John: Your face may be speaking to others in
ways that can become a distortion in two ways, which I will refer to as
“static” or “default.”
How your face is structured (the static face)
can be responsible for the appearance of emotion even when you’re not
particularly feeling anything at all. For some people, their face
resembles an emotion. For example, a low brow, deep-set eyes or thin
lips may look like anger. The pulling down of the corners of the lips
might make a person appear to be sad. Arched eyebrows may be
responsible for the skeptical look on your face. Or, the deep folds on
the side of your nose makes you appear to be disapproving. Your static
face is often the result of your age, ethnicity, and emotional history.
If people often ask you if you’re upset about something or if they
think you may not like them, I suggest looking at your static face.
Your “static face” is about the structure of your face that you may or
may not have much control over.
The face you go to for comfort or security is
what I call the default face. It’s a face most of us learned a long
time ago. For one reason or another, the face you learned to put on
makes you feel differently about yourself. For example, if you didn’t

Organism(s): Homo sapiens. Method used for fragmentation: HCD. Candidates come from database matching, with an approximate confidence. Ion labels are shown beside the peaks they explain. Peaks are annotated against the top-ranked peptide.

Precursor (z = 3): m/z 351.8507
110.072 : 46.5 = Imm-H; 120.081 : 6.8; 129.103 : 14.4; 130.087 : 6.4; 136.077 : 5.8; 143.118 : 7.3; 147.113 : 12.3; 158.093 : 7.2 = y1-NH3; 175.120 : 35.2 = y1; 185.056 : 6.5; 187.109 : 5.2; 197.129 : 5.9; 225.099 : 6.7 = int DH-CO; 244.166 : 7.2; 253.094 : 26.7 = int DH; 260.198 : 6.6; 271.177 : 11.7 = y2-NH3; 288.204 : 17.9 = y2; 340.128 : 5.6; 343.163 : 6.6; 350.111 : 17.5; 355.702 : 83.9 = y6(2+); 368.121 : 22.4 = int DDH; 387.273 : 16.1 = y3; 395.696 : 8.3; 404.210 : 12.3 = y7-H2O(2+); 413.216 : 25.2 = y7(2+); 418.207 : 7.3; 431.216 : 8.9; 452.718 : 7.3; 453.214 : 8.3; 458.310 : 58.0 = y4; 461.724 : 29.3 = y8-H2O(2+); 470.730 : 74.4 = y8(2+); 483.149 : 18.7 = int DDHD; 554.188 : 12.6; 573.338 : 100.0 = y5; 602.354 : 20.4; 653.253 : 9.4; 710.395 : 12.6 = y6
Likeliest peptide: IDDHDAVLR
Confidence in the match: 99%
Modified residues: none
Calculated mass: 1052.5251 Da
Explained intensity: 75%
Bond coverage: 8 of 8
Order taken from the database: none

want everyone to know you were frightened, you might’ve covered it by
displaying some of the muscles groups in the anger family. Or maybe in
an attempt to hide your insecurities, you learned to bring in the
muscle group for contempt so you would feel that you were above it all.
Although your default face may bring you comfort or security, others
are defining you by it... intolerant, bitch, victim, sarcastic,
With corporate clients, I tell them that in an initial meeting, they
have less than seven seconds to make a first (and surprisingly lasting)
impression – and much of that impression will depend on how people
react to their face. I also find that most business leaders have no
idea of how their static and default faces are interpreted by others.
John: With actors, the first thing I do with
them is a face reading. Knowing what your face is saying to others is
powerful information. If people consistently misinterpret, what you
feel, your intentions or even your intelligence, the first distortion I
would investigate is what your face is saying.
John, this has been great. Thank you so much!
About the Author
Kinsey Goman, Ph.D.is an international
Keynote speaker on collaborative leadership and the impact of
language in the workplace.
coach to executives to improve their leadership presence and
Leadership blogger for Forbes and author of "The Silent Language of
Leaders: How Body Language Can Help - or Hurt - How You Lead.”
Carol@CarolKinseyGoman.com Authors Google+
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Article Published/Sorted/Amended on Scopulus 2014-02-26 12:08:20 in Personal Articles